WASHINGTON — Blighted and vacant homes continue to plague Hurricane Katrina recovery efforts in New Orleans, new U.S. Census Bureau data released Monday show.
More than 65,000 homes that the 2005 storm damaged were still unfit for habitation in 2009, according to the bureau's 2009 American Housing Survey for the New Orleans Metropolitan Area.
About two-thirds of these units were headed for condemnation or demolition, but that legal process is slow, leaving the city littered with tens of thousands of unsafe, unsanitary dwellings.
Fortunately, the number of blighted buildings is decreasing steadily as homeowners get federal money to rebuild or rehabilitate their properties, said Allison Plyer, chief demographer at the Greater New Orleans Community Data Center, a research organization.
Only about 44,000 blighted homes or lots were found in a data center report from October 2010. While the 2010 census counted nearly 48,000 vacant homes in the New Orleans area, Plyer said 41,000 of them were thought to be blighted and uninhabitable.
Despite the progress, the vacancy rate in the New Orleans metro area is 25 percent, one of the highest in the nation and up from 12 percent in 2000.
After peaking at nearly 628,000 residents in 1960, New Orleans has steadily lost population — nearly 141,000 residents since 2000 alone. The city's population stands at 343,829.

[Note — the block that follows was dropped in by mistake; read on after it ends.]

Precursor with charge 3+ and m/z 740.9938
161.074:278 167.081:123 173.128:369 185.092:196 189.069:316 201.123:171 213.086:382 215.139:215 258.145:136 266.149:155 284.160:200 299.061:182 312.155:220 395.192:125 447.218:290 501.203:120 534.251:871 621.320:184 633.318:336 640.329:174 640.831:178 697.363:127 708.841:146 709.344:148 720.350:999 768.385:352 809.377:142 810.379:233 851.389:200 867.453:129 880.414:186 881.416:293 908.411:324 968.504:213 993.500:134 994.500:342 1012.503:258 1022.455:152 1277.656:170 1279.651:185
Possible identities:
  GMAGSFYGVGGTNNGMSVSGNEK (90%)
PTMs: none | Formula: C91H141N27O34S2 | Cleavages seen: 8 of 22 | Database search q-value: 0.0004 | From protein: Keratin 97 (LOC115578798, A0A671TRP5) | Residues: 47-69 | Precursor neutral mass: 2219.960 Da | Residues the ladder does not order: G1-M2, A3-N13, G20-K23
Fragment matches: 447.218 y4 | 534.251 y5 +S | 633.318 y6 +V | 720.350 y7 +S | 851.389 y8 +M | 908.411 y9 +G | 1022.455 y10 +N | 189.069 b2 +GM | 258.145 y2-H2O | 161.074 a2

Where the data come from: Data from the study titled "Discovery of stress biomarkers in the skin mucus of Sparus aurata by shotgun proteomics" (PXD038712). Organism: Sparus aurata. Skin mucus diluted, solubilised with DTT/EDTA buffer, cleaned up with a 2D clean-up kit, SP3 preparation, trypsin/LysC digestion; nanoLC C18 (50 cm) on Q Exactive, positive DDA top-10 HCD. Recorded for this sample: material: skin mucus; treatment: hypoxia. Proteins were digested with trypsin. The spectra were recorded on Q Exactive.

About 30,000 residents left between 2000 and 2005, while the rest — about 111,000 — departed after Hurricane Katrina, according to data center figures. This left thousands of unoccupied homes, and vacant commercial and institutional buildings as well.
Ridding the city of blighted homes is the number one challenge for New Orleans city leaders, who see them as a magnet for vermin, crime and homeless people.
Last October, a 16-year-old girl who was walking home from a school event was attacked and raped by a man who dragged her into a vacant building in the city's Lower 9th Ward neighborhood.
Devastated by flooding from Katrina, the Lower 9th Ward has recaptured only 24 percent of its pre-storm population.
A local housing development group is taking a novel approach to bringing residents back. The Lower 9th Ward Neighborhood Empowerment Network Association is developing a community land trust to rebuild homes that were lost to the flood.
Using a concept known as "shared equity," the trust will buy land, then build and sell homes on the property while retaining ownership of the land. This cuts the purchase prices for homebuyers, who in essence lease the land that their homes are on.
The trust requires that when buyers sell their homes, they share most of the added equity with the trust, which uses it to help other low-income families buy homes.
The 2009 census survey found that more than four out of five area residents moved away and relocated two times after the storm. Though most of them eventually returned, 7 percent, or 31,500 metropolitan area households, don't consider themselves permanently settled even now.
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